09. Mai – 11. Mai 2023
The workshop Rare Diseases, Global Health, and Social Sciences: Counterbalancing Biomedical Reductionism aims to bring together, enhance and further develop social science and medical humanities approaches to the globalizing RD field by addressing these challenges and concerns that include social acceptance, equality, inclusion, political recognition, empowerment, and geographical and cultural considerations.
Date: 9–11 May 2023
Venue: Brocher Foundation, Hermance, Switzerland
Organizers: Malgorzata Rajtar (Institute of Philosophy and Sociology, Polish Academy of Sciences)
& Eva-Maria Knoll (Institute for Social Anthropology, Austrian Academy of Sciences)
Abstract: The last two decades have witnessed the growing importance of the “Rare Disease” (RD) category in the context of national health policies and Global Health. Lacking a universal definition, RDs are defined as conditions that affect no more than 1 in 2000 people in the EU and Australia; they affect fewer than 200,000 and 50,000 in the US and Japan respectively. It is estimated that some 30 million people in the EU and 263–446 million globally live with one of the over 6000 described RDs. In a 2021 resolution, the United Nations presented the complex nature of the challenges people living with a RD and their families face as being intrinsically linked to both human rights and to the Sustainable Development Goals. The 2021 report issued by the global alliance Rare Disease International identified ten common challenges and needs that impact diagnosis, care, and treatment of the RD population globally. A significant proportion of the listed challenges and needs lies beyond the realm of biomedicine and life sciences.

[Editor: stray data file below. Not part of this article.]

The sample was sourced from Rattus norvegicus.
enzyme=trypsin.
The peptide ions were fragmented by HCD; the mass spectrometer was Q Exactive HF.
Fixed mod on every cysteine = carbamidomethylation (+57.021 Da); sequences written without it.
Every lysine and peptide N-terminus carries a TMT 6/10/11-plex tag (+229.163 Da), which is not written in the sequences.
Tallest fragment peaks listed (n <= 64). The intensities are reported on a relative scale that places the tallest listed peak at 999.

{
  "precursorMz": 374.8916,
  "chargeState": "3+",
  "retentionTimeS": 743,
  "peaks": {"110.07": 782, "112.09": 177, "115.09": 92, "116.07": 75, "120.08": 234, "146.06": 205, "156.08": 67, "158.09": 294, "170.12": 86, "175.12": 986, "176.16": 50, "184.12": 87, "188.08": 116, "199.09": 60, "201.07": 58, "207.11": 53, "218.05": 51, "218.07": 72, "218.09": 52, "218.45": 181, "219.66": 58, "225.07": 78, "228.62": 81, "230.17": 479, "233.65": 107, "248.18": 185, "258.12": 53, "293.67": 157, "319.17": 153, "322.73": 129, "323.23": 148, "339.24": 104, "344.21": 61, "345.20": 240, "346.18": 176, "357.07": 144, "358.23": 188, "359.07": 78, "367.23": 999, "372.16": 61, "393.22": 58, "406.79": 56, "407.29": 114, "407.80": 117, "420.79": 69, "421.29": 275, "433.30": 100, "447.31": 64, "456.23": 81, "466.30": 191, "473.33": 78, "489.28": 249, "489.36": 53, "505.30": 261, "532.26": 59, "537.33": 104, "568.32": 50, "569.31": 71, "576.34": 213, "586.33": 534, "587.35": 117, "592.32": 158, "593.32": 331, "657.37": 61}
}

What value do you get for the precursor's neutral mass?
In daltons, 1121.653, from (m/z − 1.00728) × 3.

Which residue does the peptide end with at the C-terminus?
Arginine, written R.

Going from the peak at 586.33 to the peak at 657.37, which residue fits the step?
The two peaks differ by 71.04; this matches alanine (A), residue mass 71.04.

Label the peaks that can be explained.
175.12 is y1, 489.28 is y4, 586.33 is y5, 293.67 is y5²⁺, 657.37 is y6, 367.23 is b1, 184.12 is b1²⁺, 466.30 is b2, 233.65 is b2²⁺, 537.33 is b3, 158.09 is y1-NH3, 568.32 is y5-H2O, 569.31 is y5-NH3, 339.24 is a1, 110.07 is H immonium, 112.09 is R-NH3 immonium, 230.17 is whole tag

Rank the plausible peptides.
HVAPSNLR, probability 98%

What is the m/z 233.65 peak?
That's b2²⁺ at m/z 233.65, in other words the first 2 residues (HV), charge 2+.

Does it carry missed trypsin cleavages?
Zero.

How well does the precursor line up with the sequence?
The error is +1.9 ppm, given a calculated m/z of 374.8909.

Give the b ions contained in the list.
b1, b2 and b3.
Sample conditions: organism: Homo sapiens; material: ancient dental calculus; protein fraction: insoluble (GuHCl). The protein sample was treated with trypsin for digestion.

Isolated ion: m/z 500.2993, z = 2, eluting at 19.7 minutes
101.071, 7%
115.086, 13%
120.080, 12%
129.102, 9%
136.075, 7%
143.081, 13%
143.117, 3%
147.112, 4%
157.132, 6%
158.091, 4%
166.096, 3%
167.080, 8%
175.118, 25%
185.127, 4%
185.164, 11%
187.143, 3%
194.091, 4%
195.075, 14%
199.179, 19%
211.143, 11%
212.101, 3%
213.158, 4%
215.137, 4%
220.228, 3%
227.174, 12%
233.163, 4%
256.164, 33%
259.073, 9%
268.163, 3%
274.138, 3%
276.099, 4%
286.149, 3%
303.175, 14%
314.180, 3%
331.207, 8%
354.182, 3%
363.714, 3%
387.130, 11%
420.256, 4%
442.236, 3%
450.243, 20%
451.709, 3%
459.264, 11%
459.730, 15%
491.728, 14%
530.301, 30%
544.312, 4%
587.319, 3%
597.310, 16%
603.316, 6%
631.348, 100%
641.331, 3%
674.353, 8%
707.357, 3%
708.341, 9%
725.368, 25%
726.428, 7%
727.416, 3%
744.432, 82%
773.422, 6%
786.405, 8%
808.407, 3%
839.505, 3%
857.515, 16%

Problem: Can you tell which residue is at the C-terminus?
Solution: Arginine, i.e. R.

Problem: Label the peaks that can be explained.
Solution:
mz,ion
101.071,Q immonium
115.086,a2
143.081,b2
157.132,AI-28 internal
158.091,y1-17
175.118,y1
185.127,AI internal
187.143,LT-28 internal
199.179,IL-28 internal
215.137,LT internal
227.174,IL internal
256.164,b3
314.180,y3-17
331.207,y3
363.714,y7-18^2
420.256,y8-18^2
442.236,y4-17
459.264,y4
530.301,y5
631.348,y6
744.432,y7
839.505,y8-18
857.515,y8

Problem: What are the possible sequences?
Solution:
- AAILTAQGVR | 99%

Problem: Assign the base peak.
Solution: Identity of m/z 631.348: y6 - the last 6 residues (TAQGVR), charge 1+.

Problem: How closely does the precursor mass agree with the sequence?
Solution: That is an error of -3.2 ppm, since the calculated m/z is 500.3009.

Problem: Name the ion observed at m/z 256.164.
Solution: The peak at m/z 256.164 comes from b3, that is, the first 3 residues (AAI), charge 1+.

The workshop Rare Diseases, Global Health, and Social Sciences: Counterbalancing Biomedical Reductionism aims to bring together, enhance and further develop social science and medical humanities approaches to the globalizing RD field by addressing these challenges and concerns that include social acceptance, equality, inclusion, political recognition, empowerment, and geographical and cultural considerations. In particular, the workshop proposes to address three thematic areas that have a significant and long-term impact on both the individual lives of people with a RD as well as on society, health policies, economies, and politics on national and global levels. These include (a) vulnerabilities of people with RDs, (2) the patient transition to adulthood and aging, and (3) the judicialization of health within the field of RDs. The workshop will also critically engage RD initiatives that originate in and are promoted by the Western world, much like Global Health initiatives, which have recently received ample criticism for being driven by biomedical reductionism. We invite contributions from scholars in anthropology, sociology, the medical humanities, bioethics, law, and related disciplines as well as patient organization representatives that address the social, political, and economic consequences of biomedical reductionism in the field of RDs, including the above-mentioned topics.
The workshop will gather an interdisciplinary group of scholars and experts who are involved in research, publication, and advocacy in RDs and Global Health. Confirmed speakers include Waleska Aureliano (Rio de Janeiro State University, Brasil), Giorgio Brocco (University of Vienna, Austria), Nancy J. Burke (UC Merced, USA), Sangeeta Chattoo (University of York, UK), Pauline McCormack (Newcastle University, UK), and Samuel Agyei Wiafe (Rare Disease Ghana Initiative).
The workshop is planned as an in-person event. There is no workshop fee, however, the costs of travel and accommodations cannot be covered by the organizers.